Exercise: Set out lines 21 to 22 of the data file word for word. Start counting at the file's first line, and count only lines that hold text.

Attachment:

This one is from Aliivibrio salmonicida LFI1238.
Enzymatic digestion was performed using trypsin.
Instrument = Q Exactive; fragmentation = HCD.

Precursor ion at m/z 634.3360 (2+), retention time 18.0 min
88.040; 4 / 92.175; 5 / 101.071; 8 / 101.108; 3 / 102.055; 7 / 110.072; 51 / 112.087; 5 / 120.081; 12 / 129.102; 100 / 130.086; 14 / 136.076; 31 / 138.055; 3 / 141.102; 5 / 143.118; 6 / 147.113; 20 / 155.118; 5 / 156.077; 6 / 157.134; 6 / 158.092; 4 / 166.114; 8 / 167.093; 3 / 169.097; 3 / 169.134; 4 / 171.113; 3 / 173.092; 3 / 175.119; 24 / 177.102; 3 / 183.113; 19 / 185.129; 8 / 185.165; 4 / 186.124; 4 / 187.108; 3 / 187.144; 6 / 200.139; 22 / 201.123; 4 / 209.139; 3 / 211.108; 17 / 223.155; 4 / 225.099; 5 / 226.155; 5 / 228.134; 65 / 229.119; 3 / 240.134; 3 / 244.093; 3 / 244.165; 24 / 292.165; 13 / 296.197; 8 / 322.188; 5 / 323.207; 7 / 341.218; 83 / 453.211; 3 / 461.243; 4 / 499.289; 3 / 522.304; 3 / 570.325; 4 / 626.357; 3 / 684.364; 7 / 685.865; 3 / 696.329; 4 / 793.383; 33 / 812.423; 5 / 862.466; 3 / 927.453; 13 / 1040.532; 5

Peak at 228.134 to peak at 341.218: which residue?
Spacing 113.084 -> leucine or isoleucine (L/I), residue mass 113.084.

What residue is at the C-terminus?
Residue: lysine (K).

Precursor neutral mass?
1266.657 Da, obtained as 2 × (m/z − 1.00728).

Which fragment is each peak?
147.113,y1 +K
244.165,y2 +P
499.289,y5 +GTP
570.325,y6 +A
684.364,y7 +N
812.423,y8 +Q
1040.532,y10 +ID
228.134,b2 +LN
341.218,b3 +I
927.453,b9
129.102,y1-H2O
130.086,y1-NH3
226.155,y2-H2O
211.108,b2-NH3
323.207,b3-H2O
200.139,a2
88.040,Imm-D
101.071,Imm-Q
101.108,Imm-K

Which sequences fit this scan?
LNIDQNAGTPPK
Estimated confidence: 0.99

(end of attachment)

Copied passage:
341.218,b3 +I
927.453,b9